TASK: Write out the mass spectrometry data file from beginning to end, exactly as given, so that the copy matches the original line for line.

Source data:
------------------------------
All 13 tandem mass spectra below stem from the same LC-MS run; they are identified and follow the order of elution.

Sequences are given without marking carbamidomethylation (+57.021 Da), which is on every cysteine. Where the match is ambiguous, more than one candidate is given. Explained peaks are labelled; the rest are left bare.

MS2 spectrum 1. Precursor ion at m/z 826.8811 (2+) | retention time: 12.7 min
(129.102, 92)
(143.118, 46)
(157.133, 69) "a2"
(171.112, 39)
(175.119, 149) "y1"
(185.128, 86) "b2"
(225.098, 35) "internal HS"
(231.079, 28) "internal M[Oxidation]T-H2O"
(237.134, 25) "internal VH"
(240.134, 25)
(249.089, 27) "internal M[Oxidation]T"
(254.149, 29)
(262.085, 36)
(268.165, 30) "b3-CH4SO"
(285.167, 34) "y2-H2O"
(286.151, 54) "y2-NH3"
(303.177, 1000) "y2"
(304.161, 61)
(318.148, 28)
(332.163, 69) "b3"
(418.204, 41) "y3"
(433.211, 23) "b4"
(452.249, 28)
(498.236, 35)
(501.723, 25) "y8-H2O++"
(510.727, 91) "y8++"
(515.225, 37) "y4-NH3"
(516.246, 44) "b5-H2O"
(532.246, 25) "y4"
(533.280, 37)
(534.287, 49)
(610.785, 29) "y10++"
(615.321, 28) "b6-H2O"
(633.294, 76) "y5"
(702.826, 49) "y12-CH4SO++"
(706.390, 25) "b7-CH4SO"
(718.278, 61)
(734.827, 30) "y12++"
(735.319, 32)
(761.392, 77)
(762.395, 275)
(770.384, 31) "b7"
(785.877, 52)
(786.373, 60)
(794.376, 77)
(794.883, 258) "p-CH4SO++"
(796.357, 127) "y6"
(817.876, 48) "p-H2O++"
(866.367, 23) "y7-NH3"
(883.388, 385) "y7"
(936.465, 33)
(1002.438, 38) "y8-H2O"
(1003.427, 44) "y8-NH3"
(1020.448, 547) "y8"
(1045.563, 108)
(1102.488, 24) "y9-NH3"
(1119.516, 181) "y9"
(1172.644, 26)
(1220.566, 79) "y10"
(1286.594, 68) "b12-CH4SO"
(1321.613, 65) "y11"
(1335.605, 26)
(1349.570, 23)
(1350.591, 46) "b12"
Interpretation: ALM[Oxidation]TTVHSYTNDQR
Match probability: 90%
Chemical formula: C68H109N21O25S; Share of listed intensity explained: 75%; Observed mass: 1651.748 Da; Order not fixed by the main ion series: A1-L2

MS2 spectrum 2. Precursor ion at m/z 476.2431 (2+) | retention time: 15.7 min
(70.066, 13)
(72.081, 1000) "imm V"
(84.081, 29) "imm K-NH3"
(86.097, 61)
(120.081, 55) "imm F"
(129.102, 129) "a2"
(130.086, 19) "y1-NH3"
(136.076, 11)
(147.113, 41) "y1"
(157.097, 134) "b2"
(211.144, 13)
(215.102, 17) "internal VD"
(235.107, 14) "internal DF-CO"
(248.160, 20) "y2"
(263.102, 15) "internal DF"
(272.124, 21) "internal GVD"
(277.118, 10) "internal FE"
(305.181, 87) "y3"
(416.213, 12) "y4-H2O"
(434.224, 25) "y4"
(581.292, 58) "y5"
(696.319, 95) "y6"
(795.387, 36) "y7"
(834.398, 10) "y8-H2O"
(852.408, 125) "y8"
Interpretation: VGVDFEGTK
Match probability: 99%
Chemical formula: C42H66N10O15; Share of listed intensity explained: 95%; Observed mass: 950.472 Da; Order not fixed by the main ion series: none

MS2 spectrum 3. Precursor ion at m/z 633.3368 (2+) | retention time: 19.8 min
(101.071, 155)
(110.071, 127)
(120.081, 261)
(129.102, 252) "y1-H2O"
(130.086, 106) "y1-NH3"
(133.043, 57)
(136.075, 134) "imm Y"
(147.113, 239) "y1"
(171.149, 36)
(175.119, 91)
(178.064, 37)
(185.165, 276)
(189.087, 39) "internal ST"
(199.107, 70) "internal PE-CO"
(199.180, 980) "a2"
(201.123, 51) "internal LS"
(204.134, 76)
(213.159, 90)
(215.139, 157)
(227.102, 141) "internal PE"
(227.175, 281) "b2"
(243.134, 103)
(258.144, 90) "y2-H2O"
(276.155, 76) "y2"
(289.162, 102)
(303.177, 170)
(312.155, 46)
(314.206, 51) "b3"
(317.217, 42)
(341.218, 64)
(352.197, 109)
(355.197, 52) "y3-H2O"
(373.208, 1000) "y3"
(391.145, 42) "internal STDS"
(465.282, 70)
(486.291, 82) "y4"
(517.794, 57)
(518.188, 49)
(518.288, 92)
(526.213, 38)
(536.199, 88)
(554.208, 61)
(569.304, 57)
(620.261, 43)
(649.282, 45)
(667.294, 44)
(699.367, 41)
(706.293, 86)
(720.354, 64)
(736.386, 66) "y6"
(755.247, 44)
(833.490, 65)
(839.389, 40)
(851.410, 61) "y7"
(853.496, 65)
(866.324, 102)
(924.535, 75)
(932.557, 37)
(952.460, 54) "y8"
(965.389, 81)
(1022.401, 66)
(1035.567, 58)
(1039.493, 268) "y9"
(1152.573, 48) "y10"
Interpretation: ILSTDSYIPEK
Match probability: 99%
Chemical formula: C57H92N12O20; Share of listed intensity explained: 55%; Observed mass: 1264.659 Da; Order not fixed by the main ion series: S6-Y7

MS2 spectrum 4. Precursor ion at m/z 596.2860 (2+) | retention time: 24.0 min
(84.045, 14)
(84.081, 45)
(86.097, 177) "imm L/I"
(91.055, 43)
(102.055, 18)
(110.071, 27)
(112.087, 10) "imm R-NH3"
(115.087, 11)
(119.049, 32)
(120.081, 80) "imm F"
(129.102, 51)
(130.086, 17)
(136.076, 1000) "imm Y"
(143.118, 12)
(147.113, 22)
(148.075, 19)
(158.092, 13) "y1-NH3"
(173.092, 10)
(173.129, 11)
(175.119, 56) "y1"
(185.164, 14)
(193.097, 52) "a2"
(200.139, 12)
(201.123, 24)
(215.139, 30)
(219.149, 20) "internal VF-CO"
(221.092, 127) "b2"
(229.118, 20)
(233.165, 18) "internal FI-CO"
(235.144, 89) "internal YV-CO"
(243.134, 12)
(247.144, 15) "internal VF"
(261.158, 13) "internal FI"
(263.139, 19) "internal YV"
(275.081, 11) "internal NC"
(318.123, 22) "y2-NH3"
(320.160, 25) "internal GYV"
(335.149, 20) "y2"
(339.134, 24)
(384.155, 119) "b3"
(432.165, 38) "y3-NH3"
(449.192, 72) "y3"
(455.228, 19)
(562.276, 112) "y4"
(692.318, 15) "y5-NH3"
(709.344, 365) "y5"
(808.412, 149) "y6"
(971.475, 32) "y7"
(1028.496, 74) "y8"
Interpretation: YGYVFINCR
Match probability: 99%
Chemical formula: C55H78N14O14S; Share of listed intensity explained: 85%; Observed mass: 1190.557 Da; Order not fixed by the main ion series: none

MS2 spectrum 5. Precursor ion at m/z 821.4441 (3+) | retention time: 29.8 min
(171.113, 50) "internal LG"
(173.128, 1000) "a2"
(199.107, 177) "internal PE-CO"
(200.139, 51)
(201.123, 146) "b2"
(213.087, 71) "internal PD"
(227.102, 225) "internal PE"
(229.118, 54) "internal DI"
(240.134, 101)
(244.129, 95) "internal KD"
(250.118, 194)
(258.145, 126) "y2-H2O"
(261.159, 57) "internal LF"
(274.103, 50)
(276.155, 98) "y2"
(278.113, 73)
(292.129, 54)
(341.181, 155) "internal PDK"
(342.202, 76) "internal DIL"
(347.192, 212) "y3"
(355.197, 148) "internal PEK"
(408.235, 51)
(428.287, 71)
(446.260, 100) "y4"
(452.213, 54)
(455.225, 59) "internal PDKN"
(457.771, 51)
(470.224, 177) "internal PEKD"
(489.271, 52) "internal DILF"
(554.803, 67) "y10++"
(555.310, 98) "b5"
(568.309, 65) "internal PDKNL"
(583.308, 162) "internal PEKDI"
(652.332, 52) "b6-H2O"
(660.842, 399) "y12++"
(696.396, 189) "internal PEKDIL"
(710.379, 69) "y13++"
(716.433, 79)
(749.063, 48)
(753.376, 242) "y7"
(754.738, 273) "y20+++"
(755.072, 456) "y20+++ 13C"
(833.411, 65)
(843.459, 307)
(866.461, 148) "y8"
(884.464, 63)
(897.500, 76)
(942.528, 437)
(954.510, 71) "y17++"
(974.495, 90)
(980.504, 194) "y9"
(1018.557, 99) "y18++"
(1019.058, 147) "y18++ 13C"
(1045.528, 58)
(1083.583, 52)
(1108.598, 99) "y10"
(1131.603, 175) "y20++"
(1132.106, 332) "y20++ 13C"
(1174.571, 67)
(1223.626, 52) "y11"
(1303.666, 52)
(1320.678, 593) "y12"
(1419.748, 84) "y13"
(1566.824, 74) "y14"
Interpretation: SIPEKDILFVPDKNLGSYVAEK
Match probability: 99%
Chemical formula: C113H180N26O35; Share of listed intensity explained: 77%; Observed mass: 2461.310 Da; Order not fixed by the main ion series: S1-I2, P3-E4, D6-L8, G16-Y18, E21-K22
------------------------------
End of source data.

All 13 tandem mass spectra below stem from the same LC-MS run; they are identified and follow the order of elution.

Sequences are given without marking carbamidomethylation (+57.021 Da), which is on every cysteine. Where the match is ambiguous, more than one candidate is given. Explained peaks are labelled; the rest are left bare.

MS2 spectrum 1. Precursor ion at m/z 826.8811 (2+) | retention time: 12.7 min
(129.102, 92)
(143.118, 46)
(157.133, 69) "a2"
(171.112, 39)
(175.119, 149) "y1"
(185.128, 86) "b2"
(225.098, 35) "internal HS"
(231.079, 28) "internal M[Oxidation]T-H2O"
(237.134, 25) "internal VH"
(240.134, 25)
(249.089, 27) "internal M[Oxidation]T"
(254.149, 29)
(262.085, 36)
(268.165, 30) "b3-CH4SO"
(285.167, 34) "y2-H2O"
(286.151, 54) "y2-NH3"
(303.177, 1000) "y2"
(304.161, 61)
(318.148, 28)
(332.163, 69) "b3"
(418.204, 41) "y3"
(433.211, 23) "b4"
(452.249, 28)
(498.236, 35)
(501.723, 25) "y8-H2O++"
(510.727, 91) "y8++"
(515.225, 37) "y4-NH3"
(516.246, 44) "b5-H2O"
(532.246, 25) "y4"
(533.280, 37)
(534.287, 49)
(610.785, 29) "y10++"
(615.321, 28) "b6-H2O"
(633.294, 76) "y5"
(702.826, 49) "y12-CH4SO++"
(706.390, 25) "b7-CH4SO"
(718.278, 61)
(734.827, 30) "y12++"
(735.319, 32)
(761.392, 77)
(762.395, 275)
(770.384, 31) "b7"
(785.877, 52)
(786.373, 60)
(794.376, 77)
(794.883, 258) "p-CH4SO++"
(796.357, 127) "y6"
(817.876, 48) "p-H2O++"
(866.367, 23) "y7-NH3"
(883.388, 385) "y7"
(936.465, 33)
(1002.438, 38) "y8-H2O"
(1003.427, 44) "y8-NH3"
(1020.448, 547) "y8"
(1045.563, 108)
(1102.488, 24) "y9-NH3"
(1119.516, 181) "y9"
(1172.644, 26)
(1220.566, 79) "y10"
(1286.594, 68) "b12-CH4SO"
(1321.613, 65) "y11"
(1335.605, 26)
(1349.570, 23)
(1350.591, 46) "b12"
Interpretation: ALM[Oxidation]TTVHSYTNDQR
Match probability: 90%
Chemical formula: C68H109N21O25S; Share of listed intensity explained: 75%; Observed mass: 1651.748 Da; Order not fixed by the main ion series: A1-L2

MS2 spectrum 2. Precursor ion at m/z 476.2431 (2+) | retention time: 15.7 min
(70.066, 13)
(72.081, 1000) "imm V"
(84.081, 29) "imm K-NH3"
(86.097, 61)
(120.081, 55) "imm F"
(129.102, 129) "a2"
(130.086, 19) "y1-NH3"
(136.076, 11)
(147.113, 41) "y1"
(157.097, 134) "b2"
(211.144, 13)
(215.102, 17) "internal VD"
(235.107, 14) "internal DF-CO"
(248.160, 20) "y2"
(263.102, 15) "internal DF"
(272.124, 21) "internal GVD"
(277.118, 10) "internal FE"
(305.181, 87) "y3"
(416.213, 12) "y4-H2O"
(434.224, 25) "y4"
(581.292, 58) "y5"
(696.319, 95) "y6"
(795.387, 36) "y7"
(834.398, 10) "y8-H2O"
(852.408, 125) "y8"
Interpretation: VGVDFEGTK
Match probability: 99%
Chemical formula: C42H66N10O15; Share of listed intensity explained: 95%; Observed mass: 950.472 Da; Order not fixed by the main ion series: none

MS2 spectrum 3. Precursor ion at m/z 633.3368 (2+) | retention time: 19.8 min
(101.071, 155)
(110.071, 127)
(120.081, 261)
(129.102, 252) "y1-H2O"
(130.086, 106) "y1-NH3"
(133.043, 57)
(136.075, 134) "imm Y"
(147.113, 239) "y1"
(171.149, 36)
(175.119, 91)
(178.064, 37)
(185.165, 276)
(189.087, 39) "internal ST"
(199.107, 70) "internal PE-CO"
(199.180, 980) "a2"
(201.123, 51) "internal LS"
(204.134, 76)
(213.159, 90)
(215.139, 157)
(227.102, 141) "internal PE"
(227.175, 281) "b2"
(243.134, 103)
(258.144, 90) "y2-H2O"
(276.155, 76) "y2"
(289.162, 102)
(303.177, 170)
(312.155, 46)
(314.206, 51) "b3"
(317.217, 42)
(341.218, 64)
(352.197, 109)
(355.197, 52) "y3-H2O"
(373.208, 1000) "y3"
(391.145, 42) "internal STDS"
(465.282, 70)
(486.291, 82) "y4"
(517.794, 57)
(518.188, 49)
(518.288, 92)
(526.213, 38)
(536.199, 88)
(554.208, 61)
(569.304, 57)
(620.261, 43)
(649.282, 45)
(667.294, 44)
(699.367, 41)
(706.293, 86)
(720.354, 64)
(736.386, 66) "y6"
(755.247, 44)
(833.490, 65)
(839.389, 40)
(851.410, 61) "y7"
(853.496, 65)
(866.324, 102)
(924.535, 75)
(932.557, 37)
(952.460, 54) "y8"
(965.389, 81)
(1022.401, 66)
(1035.567, 58)
(1039.493, 268) "y9"
(1152.573, 48) "y10"
Interpretation: ILSTDSYIPEK
Match probability: 99%
Chemical formula: C57H92N12O20; Share of listed intensity explained: 55%; Observed mass: 1264.659 Da; Order not fixed by the main ion series: S6-Y7

MS2 spectrum 4. Precursor ion at m/z 596.2860 (2+) | retention time: 24.0 min
(84.045, 14)
(84.081, 45)
(86.097, 177) "imm L/I"
(91.055, 43)
(102.055, 18)
(110.071, 27)
(112.087, 10) "imm R-NH3"
(115.087, 11)
(119.049, 32)
(120.081, 80) "imm F"
(129.102, 51)
(130.086, 17)
(136.076, 1000) "imm Y"
(143.118, 12)
(147.113, 22)
(148.075, 19)
(158.092, 13) "y1-NH3"
(173.092, 10)
(173.129, 11)
(175.119, 56) "y1"
(185.164, 14)
(193.097, 52) "a2"
(200.139, 12)
(201.123, 24)
(215.139, 30)
(219.149, 20) "internal VF-CO"
(221.092, 127) "b2"
(229.118, 20)
(233.165, 18) "internal FI-CO"
(235.144, 89) "internal YV-CO"
(243.134, 12)
(247.144, 15) "internal VF"
(261.158, 13) "internal FI"
(263.139, 19) "internal YV"
(275.081, 11) "internal NC"
(318.123, 22) "y2-NH3"
(320.160, 25) "internal GYV"
(335.149, 20) "y2"
(339.134, 24)
(384.155, 119) "b3"
(432.165, 38) "y3-NH3"
(449.192, 72) "y3"
(455.228, 19)
(562.276, 112) "y4"
(692.318, 15) "y5-NH3"
(709.344, 365) "y5"
(808.412, 149) "y6"
(971.475, 32) "y7"
(1028.496, 74) "y8"
Interpretation: YGYVFINCR
Match probability: 99%
Chemical formula: C55H78N14O14S; Share of listed intensity explained: 85%; Observed mass: 1190.557 Da; Order not fixed by the main ion series: none

MS2 spectrum 5. Precursor ion at m/z 821.4441 (3+) | retention time: 29.8 min
(171.113, 50) "internal LG"
(173.128, 1000) "a2"
(199.107, 177) "internal PE-CO"
(200.139, 51)
(201.123, 146) "b2"
(213.087, 71) "internal PD"
(227.102, 225) "internal PE"
(229.118, 54) "internal DI"
(240.134, 101)
(244.129, 95) "internal KD"
(250.118, 194)
(258.145, 126) "y2-H2O"
(261.159, 57) "internal LF"
(274.103, 50)
(276.155, 98) "y2"
(278.113, 73)
(292.129, 54)
(341.181, 155) "internal PDK"
(342.202, 76) "internal DIL"
(347.192, 212) "y3"
(355.197, 148) "internal PEK"
(408.235, 51)
(428.287, 71)
(446.260, 100) "y4"
(452.213, 54)
(455.225, 59) "internal PDKN"
(457.771, 51)
(470.224, 177) "internal PEKD"
(489.271, 52) "internal DILF"
(554.803, 67) "y10++"
(555.310, 98) "b5"
(568.309, 65) "internal PDKNL"
(583.308, 162) "internal PEKDI"
(652.332, 52) "b6-H2O"
(660.842, 399) "y12++"
(696.396, 189) "internal PEKDIL"
(710.379, 69) "y13++"
(716.433, 79)
(749.063, 48)
(753.376, 242) "y7"
(754.738, 273) "y20+++"
(755.072, 456) "y20+++ 13C"
(833.411, 65)
(843.459, 307)
(866.461, 148) "y8"
(884.464, 63)
(897.500, 76)
(942.528, 437)
(954.510, 71) "y17++"
(974.495, 90)
(980.504, 194) "y9"
(1018.557, 99) "y18++"
(1019.058, 147) "y18++ 13C"
(1045.528, 58)
(1083.583, 52)
(1108.598, 99) "y10"
(1131.603, 175) "y20++"
(1132.106, 332) "y20++ 13C"
(1174.571, 67)
(1223.626, 52) "y11"
(1303.666, 52)
(1320.678, 593) "y12"
(1419.748, 84) "y13"
(1566.824, 74) "y14"
Interpretation: SIPEKDILFVPDKNLGSYVAEK
Match probability: 99%
Chemical formula: C113H180N26O35; Share of listed intensity explained: 77%; Observed mass: 2461.310 Da; Order not fixed by the main ion series: S1-I2, P3-E4, D6-L8, G16-Y18, E21-K22